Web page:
I'm looking for a proof or counterexample of the following statement:

Conjecture: Let $\phi :[0,1]^n \to [0,1]^n $ be smooth. Suppose that each component of $\phi$ is convex, nondecreasing (in the sense that $\phi_i (x) \leq \phi_i (y)$ whenever $x_k \leq y_k$ for all $1\leq k \leq n$). Let $\mathbf{1}_n$ be the vector with all entries equal to $1$ and suppose $\phi(\mathbf{1}_n) = \mathbf{1}_n$. Assume further that the Jacobian $\mathcal{J}_\phi (\mathbf{1}_n)$ at that point has an eigenvalue $\lambda$ strictly greater than $1$. Further, suppose that $\phi(e_i)$ is a strictly positive vector for every unit vector $e_i$. Then $\phi$ has a fixed point in its domain other than $\mathbf{1}_n$.

The $n=1$ case is rather trivial, and I'm looking to generalize it. If the above doesn't work, can we add more 'niceness' assumptions to $\phi$ in order to make it work (like being a diffeomorphism)?

Any help is greatly appreciated.


Here is an analysis of your problem with simplified hypotheses on derivatives of $\phi$, but without convexity.

Assume $\phi: [0, 1]^n \to [0, 1]^n$ is $C^1$, $\dfrac{\partial \phi_i}{\partial \phi_j}(1_n) > \dfrac{1}{n}$ for any $(i, j)$, $\phi$ is non-decreasing (as defined in your post), and $\phi(1_n) = 1_n$.

Because of the second hypothesis, there is for any $i$ some $\epsilon_i > 0$ such that $\phi_i((1 - \epsilon_i) 1_n) \leq 1 - \epsilon_i$.


Assume $\forall \epsilon > 0$, $\phi_i((1 - \epsilon_i) 1_n) > 1 - \epsilon$

Using $\phi(1_n) = 1_n$, you get $\dfrac{\phi_i(1_n) - \phi_i((1-\epsilon) 1_n)}{\epsilon} < 1$

Since $\dfrac{\phi_i(1_n) - \phi_i((1-\epsilon) 1_n)}{\epsilon} \to \sum_j \dfrac{\partial \phi_i}{\partial x_j}(1_n)$ as $\epsilon \to 0$, you have $\sum_j \dfrac{\partial \phi_i}{\partial x_j}(1_n) \leq 1$, which is a contradiction.

So, $\exists \epsilon_i > 0$ such that $\phi_i((1 - \epsilon_i) 1_n) \leq 1 - \epsilon_i$

Take $\epsilon = \min_i \epsilon_i$, then for any $i$, $\phi_i((1 - \epsilon) 1_n \leq 1 - \epsilon$

Since $\phi$ is non-decreasing, then $\phi$ maps $[0, 1-\epsilon]^n$ to $[0, 1-\epsilon]^n$ (which does not contain $1_n$).

As $\phi$ is continuous, you get existence of a fixed point in $[0, 1-\epsilon]^n$ (convex compact) by the Brouwer fixed-point theorem.


The $\dfrac{1}{n}$ in the second hypothesis is surprising for me, so if someone finds a mistake, please tell me.

  • $\begingroup$ Thanks for answering! It seems like using Brouwer is a good idea, I hadn't thought of that. When you take $\epsilon = \min_i \epsilon_i$, how does this imply that $\phi_i((1-\epsilon)1_n) \leq 1-\epsilon$? $\endgroup$ Oct 31 '20 at 9:11
  • $\begingroup$ Well yes, in fact with more hypotheses (convexity of each $\phi_i$ and $\sum_j \dfrac{\partial \phi_i}{\partial x_j} > 1+\delta$, with $\delta > 0$ uniform in $i$), using a first order Taylor expansion with Lagrange remainder and the definition of derivative, it seems that you can prove that $\phi_i((1-\epsilon)1_n) \leq 1- \epsilon$. $\endgroup$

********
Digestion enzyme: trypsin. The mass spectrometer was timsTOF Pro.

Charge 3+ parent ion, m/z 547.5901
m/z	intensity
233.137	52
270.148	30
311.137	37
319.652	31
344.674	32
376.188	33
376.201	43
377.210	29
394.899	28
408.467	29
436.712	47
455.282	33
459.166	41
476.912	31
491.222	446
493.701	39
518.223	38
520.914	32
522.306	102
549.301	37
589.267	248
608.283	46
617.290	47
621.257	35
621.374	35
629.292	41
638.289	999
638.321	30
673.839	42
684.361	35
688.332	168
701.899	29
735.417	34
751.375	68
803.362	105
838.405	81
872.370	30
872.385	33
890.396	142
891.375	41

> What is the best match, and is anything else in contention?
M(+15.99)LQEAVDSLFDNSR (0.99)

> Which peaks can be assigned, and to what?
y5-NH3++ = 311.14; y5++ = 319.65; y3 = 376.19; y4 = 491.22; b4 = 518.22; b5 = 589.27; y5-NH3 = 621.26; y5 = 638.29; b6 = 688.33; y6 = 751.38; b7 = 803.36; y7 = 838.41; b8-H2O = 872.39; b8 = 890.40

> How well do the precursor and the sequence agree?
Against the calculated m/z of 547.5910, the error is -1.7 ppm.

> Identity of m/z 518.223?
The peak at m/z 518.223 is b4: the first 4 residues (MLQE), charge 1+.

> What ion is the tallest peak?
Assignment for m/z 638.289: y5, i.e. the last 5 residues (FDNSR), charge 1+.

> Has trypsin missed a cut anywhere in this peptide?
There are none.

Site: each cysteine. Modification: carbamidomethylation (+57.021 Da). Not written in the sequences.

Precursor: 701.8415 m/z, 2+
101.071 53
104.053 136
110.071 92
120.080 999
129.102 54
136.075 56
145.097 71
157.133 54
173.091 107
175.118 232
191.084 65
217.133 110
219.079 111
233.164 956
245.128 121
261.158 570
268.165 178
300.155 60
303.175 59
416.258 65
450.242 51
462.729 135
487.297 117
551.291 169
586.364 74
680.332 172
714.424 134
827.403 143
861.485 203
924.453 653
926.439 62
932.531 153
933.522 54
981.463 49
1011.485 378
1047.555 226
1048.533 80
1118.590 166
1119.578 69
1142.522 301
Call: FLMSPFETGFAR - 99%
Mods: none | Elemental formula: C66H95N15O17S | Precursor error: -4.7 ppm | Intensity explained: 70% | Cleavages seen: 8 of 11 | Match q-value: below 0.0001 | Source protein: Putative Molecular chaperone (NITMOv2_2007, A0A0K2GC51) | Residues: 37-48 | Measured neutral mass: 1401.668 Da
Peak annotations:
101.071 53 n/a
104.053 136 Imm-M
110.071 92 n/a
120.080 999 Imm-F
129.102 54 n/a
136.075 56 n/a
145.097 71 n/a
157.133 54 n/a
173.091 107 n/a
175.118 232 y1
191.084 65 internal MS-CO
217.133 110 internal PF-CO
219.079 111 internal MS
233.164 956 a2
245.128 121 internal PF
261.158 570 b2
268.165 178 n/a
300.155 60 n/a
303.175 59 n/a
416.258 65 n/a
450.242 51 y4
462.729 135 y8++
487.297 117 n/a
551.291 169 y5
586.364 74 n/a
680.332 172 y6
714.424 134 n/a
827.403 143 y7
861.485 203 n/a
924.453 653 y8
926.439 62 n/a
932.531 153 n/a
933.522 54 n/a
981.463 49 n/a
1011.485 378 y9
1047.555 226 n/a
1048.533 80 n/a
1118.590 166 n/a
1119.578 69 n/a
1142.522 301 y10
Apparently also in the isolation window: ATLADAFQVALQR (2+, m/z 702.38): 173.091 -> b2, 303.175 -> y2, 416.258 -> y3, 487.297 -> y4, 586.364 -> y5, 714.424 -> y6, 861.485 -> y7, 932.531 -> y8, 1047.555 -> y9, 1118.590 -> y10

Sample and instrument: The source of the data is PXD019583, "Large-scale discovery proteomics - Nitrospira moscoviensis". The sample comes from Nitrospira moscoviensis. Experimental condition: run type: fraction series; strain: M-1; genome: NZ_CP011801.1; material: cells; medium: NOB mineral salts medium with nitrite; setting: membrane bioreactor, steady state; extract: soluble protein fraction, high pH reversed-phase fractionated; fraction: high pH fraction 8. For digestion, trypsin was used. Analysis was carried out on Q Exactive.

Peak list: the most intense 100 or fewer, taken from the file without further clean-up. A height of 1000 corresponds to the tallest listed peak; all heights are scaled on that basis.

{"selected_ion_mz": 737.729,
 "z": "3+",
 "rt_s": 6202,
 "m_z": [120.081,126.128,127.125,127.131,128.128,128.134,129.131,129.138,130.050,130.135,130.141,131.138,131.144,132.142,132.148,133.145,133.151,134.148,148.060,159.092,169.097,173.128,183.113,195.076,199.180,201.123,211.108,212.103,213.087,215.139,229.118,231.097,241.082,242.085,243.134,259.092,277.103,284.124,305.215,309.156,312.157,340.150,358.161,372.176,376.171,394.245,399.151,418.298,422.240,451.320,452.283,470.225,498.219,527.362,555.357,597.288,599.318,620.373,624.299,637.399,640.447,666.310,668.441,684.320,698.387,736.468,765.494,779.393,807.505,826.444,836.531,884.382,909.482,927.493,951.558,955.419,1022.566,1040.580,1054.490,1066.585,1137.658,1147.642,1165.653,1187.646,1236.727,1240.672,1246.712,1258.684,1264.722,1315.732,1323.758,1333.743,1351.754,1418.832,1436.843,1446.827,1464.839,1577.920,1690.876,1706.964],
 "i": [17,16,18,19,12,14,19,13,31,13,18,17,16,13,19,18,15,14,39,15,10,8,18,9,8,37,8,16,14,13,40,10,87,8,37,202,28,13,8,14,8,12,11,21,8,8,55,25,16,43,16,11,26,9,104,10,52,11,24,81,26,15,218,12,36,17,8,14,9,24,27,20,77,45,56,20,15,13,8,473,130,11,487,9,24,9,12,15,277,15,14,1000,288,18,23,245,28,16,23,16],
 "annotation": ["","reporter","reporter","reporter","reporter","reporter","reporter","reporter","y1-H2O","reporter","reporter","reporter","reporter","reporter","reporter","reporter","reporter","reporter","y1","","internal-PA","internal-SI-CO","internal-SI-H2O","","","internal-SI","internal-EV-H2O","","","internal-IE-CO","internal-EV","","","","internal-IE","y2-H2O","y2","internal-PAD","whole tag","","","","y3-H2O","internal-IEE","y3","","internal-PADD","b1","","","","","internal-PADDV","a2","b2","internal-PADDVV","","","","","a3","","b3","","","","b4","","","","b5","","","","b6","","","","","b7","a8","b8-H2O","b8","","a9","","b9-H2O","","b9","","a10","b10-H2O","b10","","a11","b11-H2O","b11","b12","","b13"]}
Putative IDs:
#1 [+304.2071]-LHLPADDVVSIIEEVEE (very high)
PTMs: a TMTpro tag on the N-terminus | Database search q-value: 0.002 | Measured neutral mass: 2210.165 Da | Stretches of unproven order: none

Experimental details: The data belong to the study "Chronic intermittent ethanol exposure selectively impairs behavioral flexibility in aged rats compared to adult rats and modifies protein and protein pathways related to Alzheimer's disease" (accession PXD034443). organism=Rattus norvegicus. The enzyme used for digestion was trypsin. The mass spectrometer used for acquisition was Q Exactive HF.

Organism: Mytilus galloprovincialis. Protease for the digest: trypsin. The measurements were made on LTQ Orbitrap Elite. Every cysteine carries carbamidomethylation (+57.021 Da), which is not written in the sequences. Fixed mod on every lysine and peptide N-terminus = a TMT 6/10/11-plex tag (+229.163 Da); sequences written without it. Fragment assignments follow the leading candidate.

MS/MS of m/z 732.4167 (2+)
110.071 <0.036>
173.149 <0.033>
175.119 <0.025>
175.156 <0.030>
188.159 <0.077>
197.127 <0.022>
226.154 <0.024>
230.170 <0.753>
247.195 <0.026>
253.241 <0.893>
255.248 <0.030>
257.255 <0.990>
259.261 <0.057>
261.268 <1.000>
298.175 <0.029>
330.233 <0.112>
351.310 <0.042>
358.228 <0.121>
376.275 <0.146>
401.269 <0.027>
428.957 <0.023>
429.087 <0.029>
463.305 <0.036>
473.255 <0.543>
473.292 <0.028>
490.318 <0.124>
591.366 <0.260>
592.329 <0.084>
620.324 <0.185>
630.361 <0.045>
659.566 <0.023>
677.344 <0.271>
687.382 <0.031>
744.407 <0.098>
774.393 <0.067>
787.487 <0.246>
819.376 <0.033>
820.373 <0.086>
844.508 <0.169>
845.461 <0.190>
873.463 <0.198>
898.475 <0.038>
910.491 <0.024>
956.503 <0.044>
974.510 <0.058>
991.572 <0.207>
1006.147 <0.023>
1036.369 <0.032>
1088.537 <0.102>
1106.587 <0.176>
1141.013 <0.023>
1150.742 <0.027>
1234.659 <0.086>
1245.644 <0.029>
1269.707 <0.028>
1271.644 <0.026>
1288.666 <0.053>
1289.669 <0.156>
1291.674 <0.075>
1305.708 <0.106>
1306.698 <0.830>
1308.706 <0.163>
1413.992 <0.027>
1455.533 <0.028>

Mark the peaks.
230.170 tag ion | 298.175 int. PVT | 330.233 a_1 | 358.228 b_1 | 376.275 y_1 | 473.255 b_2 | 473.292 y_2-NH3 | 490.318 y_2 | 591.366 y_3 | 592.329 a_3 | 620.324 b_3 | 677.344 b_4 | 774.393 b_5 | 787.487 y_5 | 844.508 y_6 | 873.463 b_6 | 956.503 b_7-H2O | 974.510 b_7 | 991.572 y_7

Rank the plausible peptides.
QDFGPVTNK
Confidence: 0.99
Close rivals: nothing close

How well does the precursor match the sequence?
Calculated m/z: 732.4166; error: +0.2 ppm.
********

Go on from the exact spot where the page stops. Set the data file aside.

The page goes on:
– FredV
    Oct 31 '20 at 10:15

Inspired by the previous answer, here's what I managed to come up with myself:

Let's assume, on top of what is stated in the question, that $\mathcal{J}_\phi(1_n)$ is a positive matrix and that the supposed eigenvalue $\lambda>1$ is also the dominant one. Then, we know that the corresponding eigenvector $v_\lambda$ has positive components, by the Perron-Frobenius theorem.

Since $\phi$ is smooth, we have that $$\phi(1_n+tv) = \phi(1_n)+\mathcal{J}_\phi(1_n)(tv)+o(t^2) = 1_n +\lambda t v + o(t^2).$$

Since $\lambda >1$ and $v$ is positive, we know that $\lambda tv < t v$ for $t < 0$. For $t$ negative but sufficiently close to zero, we hence obtain $$\phi(1_n + tv)<1_n+tv. $$ Hence, by monotonicity of $\phi$, the box with opposite vertices $0_n$ and $1_n + tv$ gets mapped into itself. Then we can apply the Brouwer fixed point theorem to obtain what we wanted.

Remark: I really only need that $v$ is nonnegative (and nonzero), so assuming non-negative $\mathcal{J}_\phi(1_n)$ and using the analog of the Perron-Frobenius theorem for non-negative matrices also works.

I also think that convexity of the components of $\phi$ can guarantee uniqueness of the fixed point.

  • $\begingroup$ If anyone could comment or answer on the uniqueness of the fixed point, that would also be great! $\endgroup$ Oct 31 '20 at 17:52

Your Answer

By clicking “Post Your Answer”, you agree to our terms of service, privacy policy and cookie policy

Not the answer you're looking for? Browse other questions tagged or ask your own question.